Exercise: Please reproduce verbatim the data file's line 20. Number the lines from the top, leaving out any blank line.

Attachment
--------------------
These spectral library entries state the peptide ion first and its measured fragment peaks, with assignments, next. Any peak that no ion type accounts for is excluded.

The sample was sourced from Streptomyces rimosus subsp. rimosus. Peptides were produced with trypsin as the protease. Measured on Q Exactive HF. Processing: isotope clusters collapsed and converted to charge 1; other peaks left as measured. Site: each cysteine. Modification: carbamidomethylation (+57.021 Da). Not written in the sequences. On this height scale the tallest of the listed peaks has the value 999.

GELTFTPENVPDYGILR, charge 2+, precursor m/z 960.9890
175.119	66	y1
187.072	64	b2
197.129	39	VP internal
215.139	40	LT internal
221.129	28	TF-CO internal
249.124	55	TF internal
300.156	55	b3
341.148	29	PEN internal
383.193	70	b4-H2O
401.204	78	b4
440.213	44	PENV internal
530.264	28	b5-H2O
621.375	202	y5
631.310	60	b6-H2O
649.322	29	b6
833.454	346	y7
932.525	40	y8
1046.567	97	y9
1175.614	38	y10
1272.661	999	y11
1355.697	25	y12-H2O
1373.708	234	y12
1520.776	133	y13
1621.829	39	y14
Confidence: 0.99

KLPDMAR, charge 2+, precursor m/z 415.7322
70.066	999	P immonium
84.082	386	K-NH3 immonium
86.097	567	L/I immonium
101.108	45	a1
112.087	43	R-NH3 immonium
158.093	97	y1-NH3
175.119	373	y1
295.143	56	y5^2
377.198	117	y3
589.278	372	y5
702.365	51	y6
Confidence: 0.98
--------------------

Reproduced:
932.525	40	y8